Imagine walking out of your house or office after a storm and finding fist-sized holes in your car’s windshield and huge dents on the hood and roof. For some Florida residents, that nightmare was real. A massive hail storm swept through the area, dropping chunks of ice the size of golf balls, limes, or even baseballs and leaving significant damage behind.
Hail stones smashed windshields, rear glass, and side-view mirrors. Cars, trucks, and SUVs were left with huge dents in the body. The storm battered homes and businesses, damaging property all around the area. We still don’t have an estimate on the total damages, but they’re likely creeping into the tens of thousands of dollars.
Hail of this size is rare in Florida
Hail stones form when raindrops, carried by wind in thunderstorms, are moved into icy areas of the atmosphere and then freeze together. This type of precipitation itself isn’t rare, even in Florida, but the size of the hail and the ferocity of the storm were shocking to residents.
In some parts of Highlands County, the hail was particularly extreme. Some stones were the size of a lime—about two inches in diameter. Hail of this size can fall as fast as 72 mph, according to the National Severe Storms Laboratory (NSSL). Stones four inches or larger can reach speeds of up to 100 mph and can be lethal.
The Central and Southern Florida areas are warm and temperate climate. AccuWeather reports that hail of this size is incredibly unusual in these regions. The warmth of the air is usually able to melt the hail stones back into liquid form, or at least into much smaller pieces.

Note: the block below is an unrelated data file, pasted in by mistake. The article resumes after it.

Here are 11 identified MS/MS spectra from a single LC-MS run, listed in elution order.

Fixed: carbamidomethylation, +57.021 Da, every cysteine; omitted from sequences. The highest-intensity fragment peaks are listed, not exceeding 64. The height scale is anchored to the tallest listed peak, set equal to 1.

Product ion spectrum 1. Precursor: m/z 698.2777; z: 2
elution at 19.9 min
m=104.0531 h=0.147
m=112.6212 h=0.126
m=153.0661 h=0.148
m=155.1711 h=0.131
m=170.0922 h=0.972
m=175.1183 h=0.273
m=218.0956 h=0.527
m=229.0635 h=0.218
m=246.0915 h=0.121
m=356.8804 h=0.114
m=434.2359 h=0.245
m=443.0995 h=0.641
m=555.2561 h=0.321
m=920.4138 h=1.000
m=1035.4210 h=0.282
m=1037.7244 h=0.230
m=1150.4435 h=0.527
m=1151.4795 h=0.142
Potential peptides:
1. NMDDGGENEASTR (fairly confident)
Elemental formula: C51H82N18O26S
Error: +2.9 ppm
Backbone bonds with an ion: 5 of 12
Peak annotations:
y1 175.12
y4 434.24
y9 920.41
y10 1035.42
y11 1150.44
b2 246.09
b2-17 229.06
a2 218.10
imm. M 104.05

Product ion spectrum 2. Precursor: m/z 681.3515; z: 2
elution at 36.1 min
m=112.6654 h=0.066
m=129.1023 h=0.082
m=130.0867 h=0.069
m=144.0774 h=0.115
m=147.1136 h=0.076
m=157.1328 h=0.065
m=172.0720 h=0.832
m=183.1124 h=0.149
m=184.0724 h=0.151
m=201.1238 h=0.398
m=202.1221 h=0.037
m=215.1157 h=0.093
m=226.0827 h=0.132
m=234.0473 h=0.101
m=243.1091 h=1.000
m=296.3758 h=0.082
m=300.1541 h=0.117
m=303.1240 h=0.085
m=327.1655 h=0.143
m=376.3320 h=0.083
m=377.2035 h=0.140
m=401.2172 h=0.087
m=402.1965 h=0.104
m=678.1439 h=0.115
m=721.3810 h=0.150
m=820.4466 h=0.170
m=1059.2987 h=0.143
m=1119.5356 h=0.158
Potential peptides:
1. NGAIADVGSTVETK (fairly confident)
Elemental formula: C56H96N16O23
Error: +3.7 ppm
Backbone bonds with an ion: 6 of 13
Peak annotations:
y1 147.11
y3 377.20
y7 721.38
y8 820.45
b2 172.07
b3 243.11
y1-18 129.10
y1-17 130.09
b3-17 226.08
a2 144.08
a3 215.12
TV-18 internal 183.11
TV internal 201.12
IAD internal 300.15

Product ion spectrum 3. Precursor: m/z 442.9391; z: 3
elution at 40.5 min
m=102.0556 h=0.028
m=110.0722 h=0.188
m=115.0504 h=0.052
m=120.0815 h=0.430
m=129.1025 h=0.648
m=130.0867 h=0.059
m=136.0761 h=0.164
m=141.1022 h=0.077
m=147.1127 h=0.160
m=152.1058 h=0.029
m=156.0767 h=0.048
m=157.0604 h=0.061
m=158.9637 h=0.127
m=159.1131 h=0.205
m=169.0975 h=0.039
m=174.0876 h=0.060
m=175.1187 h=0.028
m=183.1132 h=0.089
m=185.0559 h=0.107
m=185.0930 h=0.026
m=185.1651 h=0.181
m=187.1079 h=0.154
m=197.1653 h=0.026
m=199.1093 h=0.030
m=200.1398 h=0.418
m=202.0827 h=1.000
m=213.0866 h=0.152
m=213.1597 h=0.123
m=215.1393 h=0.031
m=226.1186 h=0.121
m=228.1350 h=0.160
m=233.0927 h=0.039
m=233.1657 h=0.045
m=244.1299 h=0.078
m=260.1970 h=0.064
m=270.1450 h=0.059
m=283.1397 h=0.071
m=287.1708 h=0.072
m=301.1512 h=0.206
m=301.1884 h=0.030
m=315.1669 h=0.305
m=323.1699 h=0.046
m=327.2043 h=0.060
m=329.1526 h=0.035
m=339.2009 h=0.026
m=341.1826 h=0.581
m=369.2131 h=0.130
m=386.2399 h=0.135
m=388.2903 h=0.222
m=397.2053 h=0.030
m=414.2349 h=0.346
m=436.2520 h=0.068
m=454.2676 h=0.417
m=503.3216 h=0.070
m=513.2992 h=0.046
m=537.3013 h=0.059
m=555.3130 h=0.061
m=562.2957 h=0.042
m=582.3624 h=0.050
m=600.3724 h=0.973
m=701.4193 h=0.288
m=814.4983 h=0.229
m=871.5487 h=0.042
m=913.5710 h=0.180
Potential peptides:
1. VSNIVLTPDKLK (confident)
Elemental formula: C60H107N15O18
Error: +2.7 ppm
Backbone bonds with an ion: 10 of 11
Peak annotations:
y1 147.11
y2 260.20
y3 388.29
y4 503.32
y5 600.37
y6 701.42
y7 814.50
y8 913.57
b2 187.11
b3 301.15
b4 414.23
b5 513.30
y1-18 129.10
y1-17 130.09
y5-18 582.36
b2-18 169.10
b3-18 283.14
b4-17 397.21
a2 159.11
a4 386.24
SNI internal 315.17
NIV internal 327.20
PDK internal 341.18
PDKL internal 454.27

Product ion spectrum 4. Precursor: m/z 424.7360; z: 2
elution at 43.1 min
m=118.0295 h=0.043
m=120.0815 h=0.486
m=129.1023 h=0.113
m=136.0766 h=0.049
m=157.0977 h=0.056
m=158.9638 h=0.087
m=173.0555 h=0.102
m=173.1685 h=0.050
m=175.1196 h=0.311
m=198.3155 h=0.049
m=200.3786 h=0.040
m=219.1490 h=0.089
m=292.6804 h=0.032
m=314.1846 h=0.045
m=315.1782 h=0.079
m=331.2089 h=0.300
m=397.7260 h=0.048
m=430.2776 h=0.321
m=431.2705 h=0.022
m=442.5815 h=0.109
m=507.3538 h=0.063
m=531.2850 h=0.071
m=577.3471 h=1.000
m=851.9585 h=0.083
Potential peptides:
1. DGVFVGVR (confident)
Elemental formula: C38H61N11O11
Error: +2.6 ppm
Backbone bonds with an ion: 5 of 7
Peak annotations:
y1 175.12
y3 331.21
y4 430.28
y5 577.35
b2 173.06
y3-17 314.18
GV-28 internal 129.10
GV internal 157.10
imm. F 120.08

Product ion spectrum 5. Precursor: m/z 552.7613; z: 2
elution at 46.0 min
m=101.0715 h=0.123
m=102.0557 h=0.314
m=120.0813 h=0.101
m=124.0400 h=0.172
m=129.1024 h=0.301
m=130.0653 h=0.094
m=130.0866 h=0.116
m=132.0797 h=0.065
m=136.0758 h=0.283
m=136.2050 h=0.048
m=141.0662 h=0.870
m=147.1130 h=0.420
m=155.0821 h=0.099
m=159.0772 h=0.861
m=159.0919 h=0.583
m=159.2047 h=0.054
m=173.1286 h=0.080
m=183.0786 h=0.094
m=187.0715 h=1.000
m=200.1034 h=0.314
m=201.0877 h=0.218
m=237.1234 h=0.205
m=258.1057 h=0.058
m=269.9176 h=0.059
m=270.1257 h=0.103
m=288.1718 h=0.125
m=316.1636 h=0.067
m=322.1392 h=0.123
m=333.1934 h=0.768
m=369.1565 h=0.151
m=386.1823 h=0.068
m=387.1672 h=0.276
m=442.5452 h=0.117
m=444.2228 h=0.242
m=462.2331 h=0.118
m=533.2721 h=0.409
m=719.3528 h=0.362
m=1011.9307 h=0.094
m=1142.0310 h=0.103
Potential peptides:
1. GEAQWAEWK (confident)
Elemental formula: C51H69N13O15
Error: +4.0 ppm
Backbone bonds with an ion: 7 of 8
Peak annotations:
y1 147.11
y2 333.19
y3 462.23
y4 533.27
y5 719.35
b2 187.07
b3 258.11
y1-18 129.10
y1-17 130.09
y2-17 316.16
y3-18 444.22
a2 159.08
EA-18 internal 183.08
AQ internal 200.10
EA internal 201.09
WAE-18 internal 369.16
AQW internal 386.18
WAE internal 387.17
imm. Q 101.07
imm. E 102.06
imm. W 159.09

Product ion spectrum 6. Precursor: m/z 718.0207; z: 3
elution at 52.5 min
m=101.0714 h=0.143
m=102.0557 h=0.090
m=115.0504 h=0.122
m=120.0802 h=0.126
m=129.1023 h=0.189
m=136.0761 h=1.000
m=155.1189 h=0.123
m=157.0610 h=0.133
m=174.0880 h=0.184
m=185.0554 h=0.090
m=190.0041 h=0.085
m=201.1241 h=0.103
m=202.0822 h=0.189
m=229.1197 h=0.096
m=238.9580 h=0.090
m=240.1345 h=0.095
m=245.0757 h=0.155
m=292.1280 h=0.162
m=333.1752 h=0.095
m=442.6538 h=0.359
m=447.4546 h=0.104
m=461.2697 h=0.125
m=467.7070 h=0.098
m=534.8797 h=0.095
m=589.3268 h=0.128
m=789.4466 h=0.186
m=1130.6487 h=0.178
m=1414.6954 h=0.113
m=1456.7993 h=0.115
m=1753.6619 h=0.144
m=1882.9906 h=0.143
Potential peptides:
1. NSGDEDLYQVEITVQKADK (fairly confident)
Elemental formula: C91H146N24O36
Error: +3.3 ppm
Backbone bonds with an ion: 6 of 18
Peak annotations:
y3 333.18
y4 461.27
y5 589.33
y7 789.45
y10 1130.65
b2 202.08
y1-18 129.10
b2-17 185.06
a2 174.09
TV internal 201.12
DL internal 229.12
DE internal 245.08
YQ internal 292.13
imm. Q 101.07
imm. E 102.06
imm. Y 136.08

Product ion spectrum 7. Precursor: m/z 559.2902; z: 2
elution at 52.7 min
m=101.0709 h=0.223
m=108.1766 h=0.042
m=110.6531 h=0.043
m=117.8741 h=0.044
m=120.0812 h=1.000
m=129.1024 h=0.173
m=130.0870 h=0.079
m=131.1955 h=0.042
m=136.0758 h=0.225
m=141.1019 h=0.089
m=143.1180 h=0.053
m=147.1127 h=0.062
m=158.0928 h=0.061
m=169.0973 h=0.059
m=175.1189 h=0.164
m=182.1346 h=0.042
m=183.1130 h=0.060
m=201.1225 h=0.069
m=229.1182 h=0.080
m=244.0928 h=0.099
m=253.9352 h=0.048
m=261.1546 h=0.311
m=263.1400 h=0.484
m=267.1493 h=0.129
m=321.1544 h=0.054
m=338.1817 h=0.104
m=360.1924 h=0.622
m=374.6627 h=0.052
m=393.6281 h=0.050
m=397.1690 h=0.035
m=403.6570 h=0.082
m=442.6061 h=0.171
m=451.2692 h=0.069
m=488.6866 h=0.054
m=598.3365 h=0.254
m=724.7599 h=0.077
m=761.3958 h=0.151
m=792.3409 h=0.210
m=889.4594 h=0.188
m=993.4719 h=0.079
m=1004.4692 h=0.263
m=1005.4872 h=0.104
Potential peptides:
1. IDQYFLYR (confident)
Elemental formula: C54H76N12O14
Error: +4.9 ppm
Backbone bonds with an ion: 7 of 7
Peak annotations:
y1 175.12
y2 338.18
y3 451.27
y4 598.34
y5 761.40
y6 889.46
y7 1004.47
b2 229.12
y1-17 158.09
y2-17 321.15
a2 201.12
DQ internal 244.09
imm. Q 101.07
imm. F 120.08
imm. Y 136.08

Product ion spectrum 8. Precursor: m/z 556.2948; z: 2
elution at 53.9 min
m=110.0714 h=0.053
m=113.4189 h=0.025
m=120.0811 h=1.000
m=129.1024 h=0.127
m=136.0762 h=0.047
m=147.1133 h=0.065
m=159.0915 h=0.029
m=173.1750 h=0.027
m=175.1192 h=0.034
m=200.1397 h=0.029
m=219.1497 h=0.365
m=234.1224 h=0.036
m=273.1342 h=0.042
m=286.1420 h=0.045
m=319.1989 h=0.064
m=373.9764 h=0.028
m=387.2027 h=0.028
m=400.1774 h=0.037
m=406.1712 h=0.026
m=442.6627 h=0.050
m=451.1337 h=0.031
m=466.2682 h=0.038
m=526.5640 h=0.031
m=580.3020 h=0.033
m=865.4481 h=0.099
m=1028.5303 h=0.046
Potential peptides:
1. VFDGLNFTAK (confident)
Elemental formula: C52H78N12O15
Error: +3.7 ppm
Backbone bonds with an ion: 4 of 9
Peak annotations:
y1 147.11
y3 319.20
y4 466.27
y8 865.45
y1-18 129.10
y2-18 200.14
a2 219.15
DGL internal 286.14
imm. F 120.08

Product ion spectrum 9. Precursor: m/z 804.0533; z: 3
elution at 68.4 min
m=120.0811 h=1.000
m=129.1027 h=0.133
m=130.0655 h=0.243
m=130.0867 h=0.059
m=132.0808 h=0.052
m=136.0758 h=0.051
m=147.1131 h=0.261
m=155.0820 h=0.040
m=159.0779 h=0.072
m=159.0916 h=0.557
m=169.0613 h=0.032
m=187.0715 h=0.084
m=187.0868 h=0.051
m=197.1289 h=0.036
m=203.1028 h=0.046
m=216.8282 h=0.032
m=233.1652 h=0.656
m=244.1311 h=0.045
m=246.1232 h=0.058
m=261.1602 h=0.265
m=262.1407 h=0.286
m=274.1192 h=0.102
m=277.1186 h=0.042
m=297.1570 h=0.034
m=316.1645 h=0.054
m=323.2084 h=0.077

Pea-sized or even marble-sized hail is less likely to cause damage to cars and homes than the lime- or golf-ball-sized hail seen in Highlands County.
How to protect your car from hail damage
There are a few smart ways to protect your car from damage from hail storms:
- Keep an eye on the weather, so you know when dangerous storms are coming.
- Find temporary shelter like a parking garage to ride out the storm.
- Use a specific storm cover for your car.
- Lay a heavy blanket or multiple tarps over your car.
- Buy a “Hail Protector” cover for your car.
- Install a carport—a cheaper, portable alternative to a garage.
How do you determine if your car has been damaged by hail? It’s not always as obvious as some of these shocking pictures. State Farm recommends performing a full-body inspection of your vehicle as soon as possible after a severe storm to check for damages.
Look for small or large dents or dings in the body, particularly the hood, roof, and trunk. Chipped or scraped paint can also be the fault of hail stones. Inspect all of the windshield and window glass for chips, cracks, or breaks. If the glass has been compromised, be sure to check for any water damage to the interior.
And, of course, contact your insurance company so any repairs will be covered.